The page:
Syndication Takes Ratings Hit

Programmers retreating for '07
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The syndication business is reluctant to roll out new shows for 2007, and it's not hard to understand why. Five genres, including talk, court and off-network sitcoms, suffered double-digit declines this past fall.

Magazine programs, last season's darlings, were down to a lesser degree. In fact, everything fell but game shows. But even that genre hasn't sparked much optimism, because there's little room to expand due to a lack of openings in the access hour leading into primetime.

Various developments over the years have contributed to the syndication slump. It began with the cessation of restrictive network-ownership rules, which pushed outside suppliers to the sidelines and led to mass consolidation. More recently, newer technologies, such as the widespread deployment of broadband, have further sliced up the viewing pie.

"Control has shifted to the viewers, and everyone is trying to figure out how to make money on the front end, rather than on the back end [rerun market]," says a high-level syndication executive who asked not to be named. "Now we are seeing the consequences, like streaming shows on the Web for free with commercials."

Through Dec. 11, the nine returning chat shows had sunk 25% from a 3.2 in fall 2005 to 2.4 in the Nielsen national syndication barter ratings.

Off-net comedies had a similar slide, dropping 22% from 2.7 to 2.1. That was driven by continuing losses for the aging trio of Everybody Loves Raymond (off 15%), Seinfeld (off 19%) and Friends (off 27%).

The jam-packed court docket also got hammered, giving up 18% of its ratings (2.8 to 2.3). Still, a majority of bench veterans suffered more-modest single-digit losses: CBS Paramount's Judge Judy (to a 4.6) and Judge Joe Brown (2.9), Warner Bros.' People's Court (2.7) and Twentieth Television's Judge Alex (2.0). Warner Bros.' Judge Mathis (2.4), meanwhile, held steady.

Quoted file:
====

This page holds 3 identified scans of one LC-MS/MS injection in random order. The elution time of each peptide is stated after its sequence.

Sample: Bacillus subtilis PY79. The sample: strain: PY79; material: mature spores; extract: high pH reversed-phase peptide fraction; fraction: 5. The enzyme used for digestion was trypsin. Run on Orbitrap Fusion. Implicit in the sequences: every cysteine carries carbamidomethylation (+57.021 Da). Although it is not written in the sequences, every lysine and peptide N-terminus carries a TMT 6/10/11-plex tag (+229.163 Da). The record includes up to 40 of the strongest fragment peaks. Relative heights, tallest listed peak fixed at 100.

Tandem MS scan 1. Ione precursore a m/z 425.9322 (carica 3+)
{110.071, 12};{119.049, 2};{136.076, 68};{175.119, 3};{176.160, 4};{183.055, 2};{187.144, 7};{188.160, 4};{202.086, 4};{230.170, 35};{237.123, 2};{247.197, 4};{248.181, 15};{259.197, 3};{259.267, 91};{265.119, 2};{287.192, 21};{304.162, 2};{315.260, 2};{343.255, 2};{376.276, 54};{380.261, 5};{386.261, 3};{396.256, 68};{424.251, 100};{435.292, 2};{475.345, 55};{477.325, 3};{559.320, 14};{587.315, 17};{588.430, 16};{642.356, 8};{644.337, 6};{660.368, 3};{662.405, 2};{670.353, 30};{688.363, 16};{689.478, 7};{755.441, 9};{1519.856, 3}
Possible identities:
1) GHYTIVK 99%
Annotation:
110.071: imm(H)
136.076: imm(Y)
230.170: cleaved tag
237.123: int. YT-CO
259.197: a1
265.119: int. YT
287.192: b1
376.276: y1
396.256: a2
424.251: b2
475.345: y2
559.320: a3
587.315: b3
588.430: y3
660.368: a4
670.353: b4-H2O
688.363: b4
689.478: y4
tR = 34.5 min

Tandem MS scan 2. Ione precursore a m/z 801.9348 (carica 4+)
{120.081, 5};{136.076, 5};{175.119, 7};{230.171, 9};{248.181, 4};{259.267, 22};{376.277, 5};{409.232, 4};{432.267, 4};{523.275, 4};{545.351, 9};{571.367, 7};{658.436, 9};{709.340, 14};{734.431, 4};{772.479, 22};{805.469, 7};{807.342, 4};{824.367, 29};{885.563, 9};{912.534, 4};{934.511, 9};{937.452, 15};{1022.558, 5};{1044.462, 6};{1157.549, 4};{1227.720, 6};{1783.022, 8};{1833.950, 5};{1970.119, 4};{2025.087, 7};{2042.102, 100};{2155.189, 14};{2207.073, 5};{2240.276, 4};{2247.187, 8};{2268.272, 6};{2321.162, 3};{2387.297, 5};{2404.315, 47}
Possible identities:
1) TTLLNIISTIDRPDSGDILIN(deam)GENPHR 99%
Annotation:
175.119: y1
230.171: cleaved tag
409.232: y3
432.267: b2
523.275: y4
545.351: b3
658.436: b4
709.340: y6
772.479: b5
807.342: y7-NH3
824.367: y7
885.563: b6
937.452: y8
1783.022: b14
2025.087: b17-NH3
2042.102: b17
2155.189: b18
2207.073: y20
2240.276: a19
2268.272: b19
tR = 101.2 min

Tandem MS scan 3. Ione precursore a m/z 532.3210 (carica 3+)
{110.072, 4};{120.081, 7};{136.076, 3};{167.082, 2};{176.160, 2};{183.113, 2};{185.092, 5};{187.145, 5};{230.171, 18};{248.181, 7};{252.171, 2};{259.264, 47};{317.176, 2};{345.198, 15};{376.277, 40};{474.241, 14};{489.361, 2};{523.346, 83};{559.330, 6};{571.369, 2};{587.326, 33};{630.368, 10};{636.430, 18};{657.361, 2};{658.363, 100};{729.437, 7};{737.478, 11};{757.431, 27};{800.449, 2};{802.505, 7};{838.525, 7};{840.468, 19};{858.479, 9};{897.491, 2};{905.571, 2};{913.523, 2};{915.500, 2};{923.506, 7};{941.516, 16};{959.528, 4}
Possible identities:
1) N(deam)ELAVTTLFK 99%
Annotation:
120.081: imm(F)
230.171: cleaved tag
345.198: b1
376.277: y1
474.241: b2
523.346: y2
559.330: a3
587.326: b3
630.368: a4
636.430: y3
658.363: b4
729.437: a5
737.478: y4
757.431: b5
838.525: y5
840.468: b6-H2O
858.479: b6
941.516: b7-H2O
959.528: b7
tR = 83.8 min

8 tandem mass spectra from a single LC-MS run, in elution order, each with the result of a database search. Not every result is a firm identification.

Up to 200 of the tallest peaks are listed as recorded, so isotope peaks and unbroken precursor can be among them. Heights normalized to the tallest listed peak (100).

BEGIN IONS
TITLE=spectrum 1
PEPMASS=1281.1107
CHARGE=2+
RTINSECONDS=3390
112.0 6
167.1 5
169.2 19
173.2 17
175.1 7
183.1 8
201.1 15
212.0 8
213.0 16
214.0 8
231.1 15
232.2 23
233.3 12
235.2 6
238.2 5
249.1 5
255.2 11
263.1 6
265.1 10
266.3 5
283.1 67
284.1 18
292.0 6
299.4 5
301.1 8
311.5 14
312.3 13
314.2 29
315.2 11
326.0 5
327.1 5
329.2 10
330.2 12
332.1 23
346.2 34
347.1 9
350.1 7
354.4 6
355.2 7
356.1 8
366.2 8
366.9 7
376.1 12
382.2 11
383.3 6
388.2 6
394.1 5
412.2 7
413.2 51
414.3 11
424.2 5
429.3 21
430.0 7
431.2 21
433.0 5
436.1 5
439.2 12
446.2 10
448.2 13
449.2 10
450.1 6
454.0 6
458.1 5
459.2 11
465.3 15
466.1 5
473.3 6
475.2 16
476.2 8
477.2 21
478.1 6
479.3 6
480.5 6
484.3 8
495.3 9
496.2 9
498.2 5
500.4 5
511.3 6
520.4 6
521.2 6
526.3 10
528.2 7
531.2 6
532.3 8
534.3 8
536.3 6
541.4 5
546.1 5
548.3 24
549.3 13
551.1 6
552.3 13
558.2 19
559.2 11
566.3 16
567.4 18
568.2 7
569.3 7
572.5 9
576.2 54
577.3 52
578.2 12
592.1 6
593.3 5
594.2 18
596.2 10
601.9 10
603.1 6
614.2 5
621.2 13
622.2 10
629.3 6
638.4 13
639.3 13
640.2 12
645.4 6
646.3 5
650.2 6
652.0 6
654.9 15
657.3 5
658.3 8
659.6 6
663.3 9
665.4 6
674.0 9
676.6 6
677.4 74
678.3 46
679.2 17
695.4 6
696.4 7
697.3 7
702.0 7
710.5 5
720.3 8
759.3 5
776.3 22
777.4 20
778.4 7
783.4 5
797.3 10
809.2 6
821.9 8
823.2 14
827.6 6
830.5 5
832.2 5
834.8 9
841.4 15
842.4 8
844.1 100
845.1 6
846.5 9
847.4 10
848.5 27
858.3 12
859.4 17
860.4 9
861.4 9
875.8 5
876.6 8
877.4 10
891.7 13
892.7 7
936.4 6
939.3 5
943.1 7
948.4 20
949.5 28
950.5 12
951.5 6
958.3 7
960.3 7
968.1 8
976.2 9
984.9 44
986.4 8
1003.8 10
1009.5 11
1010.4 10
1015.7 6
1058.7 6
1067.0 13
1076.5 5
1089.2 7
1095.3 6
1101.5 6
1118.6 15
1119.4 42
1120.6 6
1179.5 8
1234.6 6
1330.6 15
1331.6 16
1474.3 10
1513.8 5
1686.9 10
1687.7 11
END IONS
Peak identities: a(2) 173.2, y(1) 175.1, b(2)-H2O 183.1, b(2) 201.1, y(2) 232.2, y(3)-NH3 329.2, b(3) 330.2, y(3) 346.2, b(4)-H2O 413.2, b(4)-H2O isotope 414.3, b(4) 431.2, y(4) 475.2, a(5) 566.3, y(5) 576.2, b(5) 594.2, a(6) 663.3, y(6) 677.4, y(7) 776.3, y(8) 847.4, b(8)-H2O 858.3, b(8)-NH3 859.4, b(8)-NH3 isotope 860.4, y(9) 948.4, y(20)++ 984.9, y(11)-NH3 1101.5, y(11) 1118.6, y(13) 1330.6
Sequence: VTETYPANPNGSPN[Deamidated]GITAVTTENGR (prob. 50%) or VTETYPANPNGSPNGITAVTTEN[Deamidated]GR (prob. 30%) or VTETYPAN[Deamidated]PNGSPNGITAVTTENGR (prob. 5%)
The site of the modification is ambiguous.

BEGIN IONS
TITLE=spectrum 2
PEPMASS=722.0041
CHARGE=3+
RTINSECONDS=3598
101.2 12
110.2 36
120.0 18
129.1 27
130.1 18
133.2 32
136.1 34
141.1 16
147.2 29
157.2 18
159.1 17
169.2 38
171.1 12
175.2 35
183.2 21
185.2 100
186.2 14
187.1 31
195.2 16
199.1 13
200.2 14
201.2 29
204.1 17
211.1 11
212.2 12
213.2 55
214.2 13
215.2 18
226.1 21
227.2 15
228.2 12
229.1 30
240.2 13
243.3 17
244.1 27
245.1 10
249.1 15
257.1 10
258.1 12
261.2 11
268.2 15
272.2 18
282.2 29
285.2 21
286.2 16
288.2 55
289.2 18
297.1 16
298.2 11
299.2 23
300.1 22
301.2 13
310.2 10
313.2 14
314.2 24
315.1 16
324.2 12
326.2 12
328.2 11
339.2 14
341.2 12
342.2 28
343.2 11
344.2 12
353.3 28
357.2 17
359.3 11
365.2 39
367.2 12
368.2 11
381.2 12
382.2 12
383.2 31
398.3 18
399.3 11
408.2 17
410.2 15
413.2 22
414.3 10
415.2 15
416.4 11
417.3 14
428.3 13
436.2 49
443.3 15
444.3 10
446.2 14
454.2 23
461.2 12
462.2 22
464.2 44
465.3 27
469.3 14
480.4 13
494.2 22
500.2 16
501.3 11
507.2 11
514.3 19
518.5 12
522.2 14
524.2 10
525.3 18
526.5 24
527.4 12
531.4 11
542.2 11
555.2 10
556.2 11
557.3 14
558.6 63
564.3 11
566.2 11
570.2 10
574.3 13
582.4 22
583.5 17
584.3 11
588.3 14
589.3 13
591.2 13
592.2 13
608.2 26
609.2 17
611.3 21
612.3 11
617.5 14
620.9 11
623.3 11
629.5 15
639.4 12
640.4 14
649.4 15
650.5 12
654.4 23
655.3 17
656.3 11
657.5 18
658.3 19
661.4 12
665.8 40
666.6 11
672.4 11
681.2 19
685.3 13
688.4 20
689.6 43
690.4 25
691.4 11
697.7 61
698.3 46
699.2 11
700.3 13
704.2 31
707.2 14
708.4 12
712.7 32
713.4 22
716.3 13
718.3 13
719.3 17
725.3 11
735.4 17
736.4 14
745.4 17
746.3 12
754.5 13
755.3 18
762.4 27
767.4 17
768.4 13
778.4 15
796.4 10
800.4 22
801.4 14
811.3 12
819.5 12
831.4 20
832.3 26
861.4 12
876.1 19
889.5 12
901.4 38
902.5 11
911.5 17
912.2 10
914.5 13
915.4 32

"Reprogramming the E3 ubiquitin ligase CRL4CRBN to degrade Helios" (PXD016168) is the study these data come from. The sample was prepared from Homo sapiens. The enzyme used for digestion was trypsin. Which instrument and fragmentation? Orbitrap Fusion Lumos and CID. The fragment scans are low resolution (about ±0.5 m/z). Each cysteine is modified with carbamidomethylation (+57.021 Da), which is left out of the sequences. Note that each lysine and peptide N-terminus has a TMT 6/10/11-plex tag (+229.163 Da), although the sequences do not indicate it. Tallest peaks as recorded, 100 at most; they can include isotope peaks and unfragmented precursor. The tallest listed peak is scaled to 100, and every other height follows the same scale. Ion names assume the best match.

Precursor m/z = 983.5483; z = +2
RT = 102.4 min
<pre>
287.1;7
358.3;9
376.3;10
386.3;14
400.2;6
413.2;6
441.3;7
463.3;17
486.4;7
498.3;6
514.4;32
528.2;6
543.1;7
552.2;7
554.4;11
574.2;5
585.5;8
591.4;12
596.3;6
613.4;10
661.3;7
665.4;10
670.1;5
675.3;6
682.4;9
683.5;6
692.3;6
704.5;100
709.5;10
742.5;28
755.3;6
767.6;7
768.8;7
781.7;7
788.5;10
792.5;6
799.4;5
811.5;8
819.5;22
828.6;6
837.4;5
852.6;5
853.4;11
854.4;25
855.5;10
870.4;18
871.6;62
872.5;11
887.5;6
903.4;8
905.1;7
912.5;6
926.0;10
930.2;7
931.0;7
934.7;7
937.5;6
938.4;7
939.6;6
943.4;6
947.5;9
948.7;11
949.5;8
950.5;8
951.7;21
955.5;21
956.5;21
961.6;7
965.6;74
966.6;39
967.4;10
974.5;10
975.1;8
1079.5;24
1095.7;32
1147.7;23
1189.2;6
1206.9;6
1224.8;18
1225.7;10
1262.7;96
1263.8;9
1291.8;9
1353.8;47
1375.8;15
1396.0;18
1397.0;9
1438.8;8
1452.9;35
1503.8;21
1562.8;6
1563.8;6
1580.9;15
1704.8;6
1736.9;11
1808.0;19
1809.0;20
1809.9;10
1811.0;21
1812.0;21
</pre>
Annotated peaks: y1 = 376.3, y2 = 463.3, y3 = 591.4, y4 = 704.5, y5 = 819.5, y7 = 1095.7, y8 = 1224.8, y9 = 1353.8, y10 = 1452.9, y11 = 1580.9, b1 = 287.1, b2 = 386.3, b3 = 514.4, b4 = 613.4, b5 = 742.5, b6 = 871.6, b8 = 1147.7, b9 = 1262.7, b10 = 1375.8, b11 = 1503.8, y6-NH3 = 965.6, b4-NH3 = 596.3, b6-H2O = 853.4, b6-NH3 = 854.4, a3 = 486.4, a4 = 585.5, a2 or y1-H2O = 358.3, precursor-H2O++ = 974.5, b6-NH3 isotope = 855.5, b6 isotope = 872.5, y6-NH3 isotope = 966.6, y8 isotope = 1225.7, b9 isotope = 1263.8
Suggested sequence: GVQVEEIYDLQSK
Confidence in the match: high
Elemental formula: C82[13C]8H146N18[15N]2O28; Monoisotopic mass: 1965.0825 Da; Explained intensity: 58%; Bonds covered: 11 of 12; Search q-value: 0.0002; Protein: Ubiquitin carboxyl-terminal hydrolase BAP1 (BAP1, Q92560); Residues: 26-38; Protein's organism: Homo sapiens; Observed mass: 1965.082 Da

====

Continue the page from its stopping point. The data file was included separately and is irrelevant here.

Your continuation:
But after losing many double and triple runs, Twentieth's Divorce Court dropped 23% from 2.6 to 2.0, while Sony's Judge Hatchett dived 17% from 1.8 to 1.5.

Despite court's oversaturation, syndicators still like the genre's low production costs, and continue to push more court product. Sony has Judge David Young for fall, Warner Bros. is out selling Celebrity Court, and Twentieth is contemplating a program as well.

The magazine category was helped last season by a plethora of celebrity weddings, breakups, pregnancies and adoptions. This season, the boldface-name news was more muted. As a result, the five returning magazine shows were down a total of 6%, from 3.2 to 3.0. NBC Universal's Access Hollywood (up 8% from 2.5 to 2.7) and CBS Paramount's top-rated Entertainment Tonight (up 4% from 5.1 to 5.3) posted the only increases.

Paramount's The Insider (2.8 to 2.7) and Warner Bros.' Extra (2.3 to 2.2) dropped 4%, while King World's Inside Edition (3.5) remained flat. They were able to keep overall losses to a minimum by benefiting early in the season from the carry over of last summer's Mel Gibson scandal and John Mark Karr's false confession to killing JonBenet Ramsey.

They also got slight ratings bumps in November from Michael Richards' racist tirade and stories about the alleged hoodwinking of unsuspecting participants in the Borat film, among others.

The year wasn't all doom and gloom, as game shows rose 2% from 4.9 to 5.0. The increase came from a 10% rise (3.0 to 3.3) for Buena Vista Television's Who Wants To Be a Millionaire and slight increases for the longtime syndication champions, King World's Wheel of Fortune and Jeopardy!, up to 8.3 and 6.5, respectively.

But they were the only ones popping the celebratory champagne at year end.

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Syndication and NATPE

The first-run syndication business is broken. Stations blame syndicators for ignoring their needs. Syndicators stay stations won't invest in their shows. As talk shows tank, studios turn to cheaper game and court shows. With January's NATPE confab just around the corner, can the system be fixed?